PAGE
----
The isthmus is a strategically significant area, and could easily be fortified by a large military group, concentrating the majority of its forces on the level plain next to the lake. It is difficult to assess the lack of trees during the Nephite era; however, the isthmus is characterized by open savannah and somewhat sparser tree cover than is common for the area. But something such as tree cover can vary greatly over a thousand years. The Jaredite plague of poisonous snakes is also difficult to assess. This area would certainly be amenable to such an occurance. Once the isthmus were blocked in this or any other way, north-south human and animal traffic would be stopped. This would not be so in the case of a land bound barrier. Neither mountains, wilderness, swamps, or jungle, no matter how rugged or impenetrable, can prevent wild animals from passing through. And a persistent man can penetrate the worst jungles, and pass through the most rugged mountains, if given the time and the motivation. But wide bodies of water prove to be effective barriers for man or animal, and will impede man unless he uses watercraft. Lake Nicaragua, the Pacific Ocean and the San Juan River basin combine to create such a barrier. It should also be noted that there is currently a healthy population of snakes in the Guanacaste area of Costa Rica, south of the Rivas isthmus.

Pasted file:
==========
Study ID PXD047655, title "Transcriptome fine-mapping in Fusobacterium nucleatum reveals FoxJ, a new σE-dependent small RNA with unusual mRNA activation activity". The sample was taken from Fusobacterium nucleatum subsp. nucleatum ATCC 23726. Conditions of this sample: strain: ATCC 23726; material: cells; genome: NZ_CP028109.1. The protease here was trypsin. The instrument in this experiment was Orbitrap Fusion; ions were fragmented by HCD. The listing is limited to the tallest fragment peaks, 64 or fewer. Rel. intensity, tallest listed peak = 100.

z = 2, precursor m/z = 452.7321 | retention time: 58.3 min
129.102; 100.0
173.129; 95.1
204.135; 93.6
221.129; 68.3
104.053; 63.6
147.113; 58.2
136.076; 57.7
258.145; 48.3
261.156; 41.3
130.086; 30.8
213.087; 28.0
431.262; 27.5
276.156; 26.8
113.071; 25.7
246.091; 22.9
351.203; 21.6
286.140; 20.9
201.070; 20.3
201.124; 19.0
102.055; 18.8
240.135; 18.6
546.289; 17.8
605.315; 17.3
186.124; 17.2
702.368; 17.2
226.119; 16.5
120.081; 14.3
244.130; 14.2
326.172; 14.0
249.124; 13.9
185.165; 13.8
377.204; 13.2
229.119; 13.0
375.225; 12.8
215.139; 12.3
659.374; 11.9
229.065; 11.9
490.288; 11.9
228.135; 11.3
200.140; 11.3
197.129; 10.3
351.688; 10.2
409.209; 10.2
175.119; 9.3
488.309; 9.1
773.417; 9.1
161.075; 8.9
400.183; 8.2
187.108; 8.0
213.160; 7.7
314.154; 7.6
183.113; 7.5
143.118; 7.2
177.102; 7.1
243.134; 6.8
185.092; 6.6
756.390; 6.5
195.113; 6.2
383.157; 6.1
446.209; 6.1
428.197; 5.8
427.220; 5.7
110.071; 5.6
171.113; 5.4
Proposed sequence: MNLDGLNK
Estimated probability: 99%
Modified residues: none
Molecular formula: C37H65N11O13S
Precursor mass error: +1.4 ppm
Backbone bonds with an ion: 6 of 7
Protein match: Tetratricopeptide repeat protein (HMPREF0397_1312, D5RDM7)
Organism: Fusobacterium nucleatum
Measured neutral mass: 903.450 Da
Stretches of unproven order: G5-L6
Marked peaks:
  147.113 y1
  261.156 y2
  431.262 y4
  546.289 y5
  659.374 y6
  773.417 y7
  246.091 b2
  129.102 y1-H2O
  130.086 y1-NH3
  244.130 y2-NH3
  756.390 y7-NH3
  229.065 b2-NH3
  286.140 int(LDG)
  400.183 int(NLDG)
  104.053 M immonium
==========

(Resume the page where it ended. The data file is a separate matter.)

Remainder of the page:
The Rivas region appears to have been a natural dividing line between northern and southern cultures. Solc (3) observes that "The territory of Nicaragua and Costa Rica is undeniably the meeting-place of the Central and South American cultures [Jaredite and Nephite?]. The Maya and Mexican influence is evident as far [south] as the Nicoya peninsula [in northwestern Costa Rica.]”
Considering all these factors, it appears that there is a strong correlation between the Isthmus of Rivas in Nicaragua and the narrow neck of land described in the Book of Mormon. In fact I will be so bold as to say that it is the only isthmus in the entire western hemisphere which meets all the criteria.
Copyright James Warr 2001. All rights reserved.